Ph.D., Communication, University of California, Santa Barbara, 2011
M.A., International Studies, University of London School for Oriental and African Studies, 2006
B.A., Armenian, Arabic, Persian, Turkish, & Islamic Studies; American Culture, University of Michigan, 2001
Office: CMU 340E
Katy E. Pearce, assistant professor, researches social and political uses of technologies and digital content in non-democratic contexts, specifically in the semi- and fully-authoritarian states of former Soviet Union. Her current research areas include digital divides and inequalities; the affordances of information and communication technologies for social and opposition movements; and online impression management. Pearce also holds an affiliation with the Ellison Center for Russian East European, and Central Asian Studies.
Pearce, K. E. (2014). Two can play at that game: Social media opportunities in Azerbaijan for government & opposition. Demokratizatsiya, 22, 39-66.
Pearce, K. E., & Hajizada, A. (2014). No laughing matter: Humor as a means of dissent in the digital era: The case of authoritarian Azerbaijan. Demokratizatsiya, 22, 67-85.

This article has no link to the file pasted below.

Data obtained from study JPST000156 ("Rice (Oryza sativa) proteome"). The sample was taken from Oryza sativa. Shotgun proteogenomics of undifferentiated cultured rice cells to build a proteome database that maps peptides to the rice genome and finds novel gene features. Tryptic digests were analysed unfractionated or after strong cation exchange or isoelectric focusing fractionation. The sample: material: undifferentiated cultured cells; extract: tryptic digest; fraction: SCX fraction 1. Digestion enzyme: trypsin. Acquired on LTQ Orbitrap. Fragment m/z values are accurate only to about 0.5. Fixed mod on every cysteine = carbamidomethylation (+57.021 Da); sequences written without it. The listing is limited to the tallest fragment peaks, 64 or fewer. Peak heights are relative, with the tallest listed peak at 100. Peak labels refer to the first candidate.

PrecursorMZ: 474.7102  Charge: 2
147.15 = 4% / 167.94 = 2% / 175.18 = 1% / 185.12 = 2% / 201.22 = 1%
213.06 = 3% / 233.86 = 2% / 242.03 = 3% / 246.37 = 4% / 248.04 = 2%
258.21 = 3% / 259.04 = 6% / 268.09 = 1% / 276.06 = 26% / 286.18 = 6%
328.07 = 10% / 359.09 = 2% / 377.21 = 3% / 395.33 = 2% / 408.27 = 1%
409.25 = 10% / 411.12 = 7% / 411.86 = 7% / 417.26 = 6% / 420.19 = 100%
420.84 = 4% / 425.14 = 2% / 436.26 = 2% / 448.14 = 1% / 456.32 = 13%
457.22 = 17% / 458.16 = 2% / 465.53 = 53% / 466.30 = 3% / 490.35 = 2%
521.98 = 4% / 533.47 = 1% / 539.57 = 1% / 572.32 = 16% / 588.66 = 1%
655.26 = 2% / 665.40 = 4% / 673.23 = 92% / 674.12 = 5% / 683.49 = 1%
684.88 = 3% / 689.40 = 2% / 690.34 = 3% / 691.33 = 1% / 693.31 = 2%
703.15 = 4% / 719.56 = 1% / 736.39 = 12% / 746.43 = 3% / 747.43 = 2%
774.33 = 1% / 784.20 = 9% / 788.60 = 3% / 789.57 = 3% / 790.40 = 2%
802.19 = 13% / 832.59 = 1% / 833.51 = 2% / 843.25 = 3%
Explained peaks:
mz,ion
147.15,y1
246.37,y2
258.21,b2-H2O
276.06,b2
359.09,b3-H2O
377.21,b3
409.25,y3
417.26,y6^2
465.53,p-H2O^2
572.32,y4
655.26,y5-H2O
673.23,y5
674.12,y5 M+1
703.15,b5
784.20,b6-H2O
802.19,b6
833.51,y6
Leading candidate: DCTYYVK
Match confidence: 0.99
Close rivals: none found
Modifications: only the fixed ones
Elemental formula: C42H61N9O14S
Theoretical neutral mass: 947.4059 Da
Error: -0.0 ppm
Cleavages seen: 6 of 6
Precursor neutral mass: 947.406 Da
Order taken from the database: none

Pearce, K. E., & Rice, R. E. (2013). Digital divides from access to activities: Comparing mobile and PC Internet users. Journal of Communication, 63, 721-744.
Pearce, K. E., Slaker, J. S., & Ahmad, N. (2013). Transnational families in Armenia and information communication technology use. International Journal of Communication, 7, 2128-2156.
Pearce, K. E. (2013). Phoning it in: Theory in mobile media and communication in developing countries. Mobile Media & Communication, 1, 76-82.
Pearce, K. E., & Kendzior, S. (2012). Networked authoritarianism and social media in Azerbaijan. Journal of Communication, 62(2), 283-298.
Nisbet, E. C., Stoycheff, E., & Pearce, K. E., (2012). Internet use and democratic demands: A multinational, multilevel model of Internet use and citizen attitudes about democracy. Journal of Communication, 62(2), 249-265.
Pearce, K. E. (2011). Convergence through mobile peer-to-peer file sharing in the Republic of Armenia. International Journal of Communication, 5, 511-528.